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Towards a Model of Critical Information Literacy Instruction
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Towards a Model of Critical Information Literacy Instruction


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Slides for my presentation at LILAC 2013

Slides for my presentation at LILAC 2013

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  • 1. Introduction0 Context0 Critical pedagogy0 Information literacy0 Critical information literacy0 Methodology and methods0 Challenges0 Conclusions0 Anticipated outcomes 2
  • 2. Research ProblemInformation literacy is presented as “unproblematic,atheoretical and apolitical” (Kapitzke, 2003). It ishypothesised that gaps exist in the structure ofinformation literacy tuition in UK secondary schoolswhich means that information literacy focuses onskills-based technical aspects of information seekingand does not adequately address critical thinkingskills which enable students to critically assess theinformation they encounter and the structures inwhich the information and knowledge is held. 3
  • 3. Political Attitudes of Young People 4
  • 4. “While young people are interested in socialand political issues they do not focus theirconcerns on engagement with formal politicalsystems. Many hold negative views aboutpolitics, such as feeling that they have littlecontrol over what the government does.”(Grundy and Jamieson 2004, p.237) 5
  • 5. “It is not possible to assess whetheryoung people are more disenchantedwith politics than their predecessorgenerations.”(White et al. 2000, p.44) 6
  • 6. Critical Pedagogy 7
  • 7. Critical pedagogy “help[s] students todevelop a consciousness of freedom,recognise authoritarian tendencies,empower the imagination, connectknowledge and truth to power, and learnhow to read both the word and the worldas part of a broader struggle for agency,justice and democracy.”(Giroux 2012, p.116) 8
  • 8. “Giroux suggests that adults have writtentheir own dystopian values of selfishindividuality, fear, greed, and cynicismonto the lives of youth and childrenwithout providing them voice or forum toimagine alternative perspectives andways of being external to the dictates of arapacious and homogenizingconsumerism.”(Gage 2004, p.68) 9
  • 9. Critical Literacy 10
  • 10. “The act of decoding texts, analysing theunderlying power structures, and usingthe analysis to drive equitable change.”(Morrell 2004) 11
  • 11. 12
  • 12. “The meaning of information literacy hasnever been fixed, despite its being thetopic of numerous conferences and aconsiderable body of scholarly work.”(Kapitzke 2003, p.40) 13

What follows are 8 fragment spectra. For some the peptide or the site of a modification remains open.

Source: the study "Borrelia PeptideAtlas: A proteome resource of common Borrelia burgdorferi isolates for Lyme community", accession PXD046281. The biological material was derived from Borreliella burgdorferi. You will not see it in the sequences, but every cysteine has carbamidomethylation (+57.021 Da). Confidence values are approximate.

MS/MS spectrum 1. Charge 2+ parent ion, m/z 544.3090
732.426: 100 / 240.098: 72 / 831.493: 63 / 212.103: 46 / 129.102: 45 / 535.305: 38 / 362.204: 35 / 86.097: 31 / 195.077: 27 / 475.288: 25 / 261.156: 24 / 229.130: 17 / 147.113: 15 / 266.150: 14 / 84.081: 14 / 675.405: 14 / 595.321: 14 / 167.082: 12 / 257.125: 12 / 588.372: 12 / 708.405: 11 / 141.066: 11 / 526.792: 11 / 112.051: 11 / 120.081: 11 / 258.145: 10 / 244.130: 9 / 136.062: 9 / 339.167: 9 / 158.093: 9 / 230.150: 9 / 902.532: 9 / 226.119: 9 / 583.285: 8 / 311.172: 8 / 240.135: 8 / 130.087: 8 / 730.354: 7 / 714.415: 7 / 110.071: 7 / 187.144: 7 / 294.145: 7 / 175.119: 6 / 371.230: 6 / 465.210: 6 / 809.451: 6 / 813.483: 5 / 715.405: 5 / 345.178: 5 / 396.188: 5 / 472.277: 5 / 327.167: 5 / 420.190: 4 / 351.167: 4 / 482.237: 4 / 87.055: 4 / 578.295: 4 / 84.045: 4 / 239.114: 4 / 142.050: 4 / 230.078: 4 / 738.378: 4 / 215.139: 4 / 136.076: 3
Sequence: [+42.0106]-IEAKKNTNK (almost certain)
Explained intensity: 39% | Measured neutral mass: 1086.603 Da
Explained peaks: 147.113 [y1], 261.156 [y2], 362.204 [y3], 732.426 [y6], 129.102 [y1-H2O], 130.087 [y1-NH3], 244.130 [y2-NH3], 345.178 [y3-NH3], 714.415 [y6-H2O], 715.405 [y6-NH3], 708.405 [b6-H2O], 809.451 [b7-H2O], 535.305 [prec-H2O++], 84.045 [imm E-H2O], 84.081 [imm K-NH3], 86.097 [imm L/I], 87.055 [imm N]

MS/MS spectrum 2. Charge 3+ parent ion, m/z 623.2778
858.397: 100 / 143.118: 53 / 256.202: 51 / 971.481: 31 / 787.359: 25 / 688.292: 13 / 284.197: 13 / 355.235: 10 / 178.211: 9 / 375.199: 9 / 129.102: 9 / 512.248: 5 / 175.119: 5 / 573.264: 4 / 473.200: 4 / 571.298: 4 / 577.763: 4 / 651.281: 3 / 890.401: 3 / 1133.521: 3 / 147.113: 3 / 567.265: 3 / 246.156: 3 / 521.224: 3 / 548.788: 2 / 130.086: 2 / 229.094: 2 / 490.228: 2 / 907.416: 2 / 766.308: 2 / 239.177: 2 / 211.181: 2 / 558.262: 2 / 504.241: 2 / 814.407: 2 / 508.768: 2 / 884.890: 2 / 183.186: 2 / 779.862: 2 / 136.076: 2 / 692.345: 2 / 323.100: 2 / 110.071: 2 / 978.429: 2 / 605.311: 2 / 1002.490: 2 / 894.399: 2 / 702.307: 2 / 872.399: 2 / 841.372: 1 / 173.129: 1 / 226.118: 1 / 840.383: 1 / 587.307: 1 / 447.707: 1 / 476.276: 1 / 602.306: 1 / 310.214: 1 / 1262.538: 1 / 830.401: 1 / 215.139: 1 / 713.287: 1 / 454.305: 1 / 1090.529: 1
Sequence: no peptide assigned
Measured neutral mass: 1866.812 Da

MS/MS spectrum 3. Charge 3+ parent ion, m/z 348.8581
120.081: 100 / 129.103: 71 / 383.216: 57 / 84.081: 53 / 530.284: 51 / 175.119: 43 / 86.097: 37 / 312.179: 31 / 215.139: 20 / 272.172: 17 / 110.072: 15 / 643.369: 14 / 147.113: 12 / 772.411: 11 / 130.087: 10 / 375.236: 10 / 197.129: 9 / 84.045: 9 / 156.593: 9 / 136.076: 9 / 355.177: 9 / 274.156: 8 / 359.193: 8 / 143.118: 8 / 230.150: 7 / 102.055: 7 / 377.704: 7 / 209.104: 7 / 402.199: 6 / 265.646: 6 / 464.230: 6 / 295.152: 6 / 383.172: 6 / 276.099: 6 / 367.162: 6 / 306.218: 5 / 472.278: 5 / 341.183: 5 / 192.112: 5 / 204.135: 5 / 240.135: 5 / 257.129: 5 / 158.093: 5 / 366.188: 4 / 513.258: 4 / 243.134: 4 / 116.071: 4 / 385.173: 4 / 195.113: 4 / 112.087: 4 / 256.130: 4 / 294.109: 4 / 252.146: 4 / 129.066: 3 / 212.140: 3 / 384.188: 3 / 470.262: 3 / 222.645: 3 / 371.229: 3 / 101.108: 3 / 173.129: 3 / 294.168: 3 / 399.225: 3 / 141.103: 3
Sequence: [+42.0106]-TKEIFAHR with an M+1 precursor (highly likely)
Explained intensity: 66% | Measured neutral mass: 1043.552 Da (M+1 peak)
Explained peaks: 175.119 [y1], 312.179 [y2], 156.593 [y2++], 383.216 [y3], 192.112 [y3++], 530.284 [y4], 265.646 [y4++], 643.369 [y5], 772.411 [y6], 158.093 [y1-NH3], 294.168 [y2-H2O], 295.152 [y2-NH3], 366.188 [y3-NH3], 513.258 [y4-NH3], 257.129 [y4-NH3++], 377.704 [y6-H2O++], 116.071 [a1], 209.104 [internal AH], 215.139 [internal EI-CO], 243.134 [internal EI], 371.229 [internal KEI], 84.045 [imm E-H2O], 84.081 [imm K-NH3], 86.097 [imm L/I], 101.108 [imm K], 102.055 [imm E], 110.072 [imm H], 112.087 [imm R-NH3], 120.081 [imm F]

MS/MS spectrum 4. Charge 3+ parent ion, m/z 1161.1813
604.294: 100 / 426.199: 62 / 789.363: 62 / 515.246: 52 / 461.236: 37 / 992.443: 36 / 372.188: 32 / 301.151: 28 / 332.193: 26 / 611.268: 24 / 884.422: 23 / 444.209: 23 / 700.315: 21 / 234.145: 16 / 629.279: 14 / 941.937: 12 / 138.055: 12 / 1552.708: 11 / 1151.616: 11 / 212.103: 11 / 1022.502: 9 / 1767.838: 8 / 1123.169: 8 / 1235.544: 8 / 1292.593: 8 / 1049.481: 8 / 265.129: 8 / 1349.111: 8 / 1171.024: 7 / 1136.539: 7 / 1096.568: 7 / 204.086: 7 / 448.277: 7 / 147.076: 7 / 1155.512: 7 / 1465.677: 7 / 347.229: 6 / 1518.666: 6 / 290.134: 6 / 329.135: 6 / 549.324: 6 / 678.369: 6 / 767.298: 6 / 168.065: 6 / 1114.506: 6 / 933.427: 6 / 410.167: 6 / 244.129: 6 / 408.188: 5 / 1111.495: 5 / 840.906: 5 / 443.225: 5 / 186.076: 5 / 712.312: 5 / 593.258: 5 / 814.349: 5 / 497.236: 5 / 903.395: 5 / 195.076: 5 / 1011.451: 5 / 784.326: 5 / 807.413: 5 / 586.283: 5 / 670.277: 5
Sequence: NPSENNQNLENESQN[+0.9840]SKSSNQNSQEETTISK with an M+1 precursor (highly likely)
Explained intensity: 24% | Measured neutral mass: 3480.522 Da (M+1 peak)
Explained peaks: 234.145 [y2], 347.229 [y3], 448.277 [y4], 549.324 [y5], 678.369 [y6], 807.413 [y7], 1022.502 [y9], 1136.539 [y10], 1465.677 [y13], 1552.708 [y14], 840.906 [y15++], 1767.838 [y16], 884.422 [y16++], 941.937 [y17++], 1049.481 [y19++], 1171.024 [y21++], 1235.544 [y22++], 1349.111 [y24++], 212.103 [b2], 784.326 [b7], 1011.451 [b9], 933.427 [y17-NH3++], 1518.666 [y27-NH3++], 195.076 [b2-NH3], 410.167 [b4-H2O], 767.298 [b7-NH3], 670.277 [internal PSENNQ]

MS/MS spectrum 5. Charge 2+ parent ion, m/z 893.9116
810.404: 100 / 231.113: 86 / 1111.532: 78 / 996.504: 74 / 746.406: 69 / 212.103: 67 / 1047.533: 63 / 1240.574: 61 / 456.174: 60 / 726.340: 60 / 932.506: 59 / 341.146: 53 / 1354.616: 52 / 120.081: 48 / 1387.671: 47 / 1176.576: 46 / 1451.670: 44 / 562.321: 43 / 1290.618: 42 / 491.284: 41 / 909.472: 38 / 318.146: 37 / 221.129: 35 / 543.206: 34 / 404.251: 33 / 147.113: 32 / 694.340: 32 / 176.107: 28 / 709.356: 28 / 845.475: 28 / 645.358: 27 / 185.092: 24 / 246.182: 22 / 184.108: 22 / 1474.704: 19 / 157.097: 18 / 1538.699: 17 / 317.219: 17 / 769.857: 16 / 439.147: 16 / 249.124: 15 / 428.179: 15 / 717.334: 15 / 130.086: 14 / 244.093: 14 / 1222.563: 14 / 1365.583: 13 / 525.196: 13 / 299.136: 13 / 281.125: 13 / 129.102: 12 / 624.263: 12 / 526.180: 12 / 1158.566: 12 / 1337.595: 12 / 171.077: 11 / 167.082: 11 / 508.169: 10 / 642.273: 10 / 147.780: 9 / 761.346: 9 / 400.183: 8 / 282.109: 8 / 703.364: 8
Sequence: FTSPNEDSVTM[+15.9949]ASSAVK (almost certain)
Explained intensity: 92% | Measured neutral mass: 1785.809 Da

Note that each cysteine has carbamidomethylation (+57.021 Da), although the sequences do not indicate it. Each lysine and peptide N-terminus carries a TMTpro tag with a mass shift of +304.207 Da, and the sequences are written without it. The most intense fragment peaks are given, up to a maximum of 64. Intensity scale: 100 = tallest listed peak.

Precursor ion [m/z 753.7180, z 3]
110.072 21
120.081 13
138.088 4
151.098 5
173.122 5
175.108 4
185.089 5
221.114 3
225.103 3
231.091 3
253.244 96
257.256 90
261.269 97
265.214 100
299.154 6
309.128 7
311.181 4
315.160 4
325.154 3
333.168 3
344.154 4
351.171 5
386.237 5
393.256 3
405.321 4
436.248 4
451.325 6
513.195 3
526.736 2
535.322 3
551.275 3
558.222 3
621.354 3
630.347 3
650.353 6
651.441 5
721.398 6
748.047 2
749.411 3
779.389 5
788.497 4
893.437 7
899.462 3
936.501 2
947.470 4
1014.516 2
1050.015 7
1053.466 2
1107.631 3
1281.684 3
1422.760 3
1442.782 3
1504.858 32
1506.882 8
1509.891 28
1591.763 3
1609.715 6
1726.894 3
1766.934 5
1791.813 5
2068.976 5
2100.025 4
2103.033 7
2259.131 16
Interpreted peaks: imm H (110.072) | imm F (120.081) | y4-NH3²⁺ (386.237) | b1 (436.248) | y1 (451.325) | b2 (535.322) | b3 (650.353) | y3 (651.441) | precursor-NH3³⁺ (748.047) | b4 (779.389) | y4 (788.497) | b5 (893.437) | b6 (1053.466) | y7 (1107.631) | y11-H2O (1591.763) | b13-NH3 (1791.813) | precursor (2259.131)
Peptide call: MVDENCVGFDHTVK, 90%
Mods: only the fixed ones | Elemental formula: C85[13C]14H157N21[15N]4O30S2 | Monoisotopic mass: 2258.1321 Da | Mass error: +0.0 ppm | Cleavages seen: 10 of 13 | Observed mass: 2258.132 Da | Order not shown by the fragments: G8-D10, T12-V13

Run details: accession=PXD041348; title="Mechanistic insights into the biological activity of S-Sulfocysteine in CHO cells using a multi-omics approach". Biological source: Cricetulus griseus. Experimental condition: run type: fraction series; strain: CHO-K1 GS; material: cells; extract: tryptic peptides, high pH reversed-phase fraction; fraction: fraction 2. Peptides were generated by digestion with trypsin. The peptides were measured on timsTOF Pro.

• 13. “an effort to deny the ancillary status oflibrarianship by inventing a socialmalady with which librarians as‘information professionals’ are uniquelyqualified to deal.”(Foster 1993, p.346) 14
  • 14. “LIS cast as a science has flattenedlibraries and information systems/products into objective and neutralentities studied without reference tocontext or power.”(Buschman 2007, p.1492) 15
  • 15. Libraries contributeto democratic ideals:0 Information provision0 Equity of access0 Education0 Independent learners0 Intellectual freedom0 Public spaces0 Privacy 16
  • 16. “Information literacy practices areclosely related to and complementarywith those of liberatory educationpractices.”(Keer 2010, p.157) 17
  • 17. Critical Information Literacy 18
  • 18. Information Literacy Critical Literacy 0 Information 0 Critical thinking seeking skills 0 Decision-making 0 Analysis and 0 Cognitive elements critiquing skills 0 Identifying 0 Identifying information need underlying power 0 Locating, structures evaluating, using 0 Acquisition of information agency 19
  • 19. “A critical approach to informationliteracy development means changing theview of education as the transfer ofinformation or “getting the rightknowledge into students’ heads” to anawareness of each person’s agency andability to make meaning within thelibrary setting.”(Elmborg 2006, p.194) 20
  • 20. Critical information literacy would aim to“reverse trends of exclusion frompolitical participation and enable peopleto participate in the decisions and eventsthat affect their lives.”(Whitworth 2009, p.118) 21
  • 21. Towards a Methodology 22
  • 22. Methodological Approach0 Mixed methods0 Qualitative analysis0 Narrow focus0 In-depth0 Critical theory will inform the collection and interpretation of data 23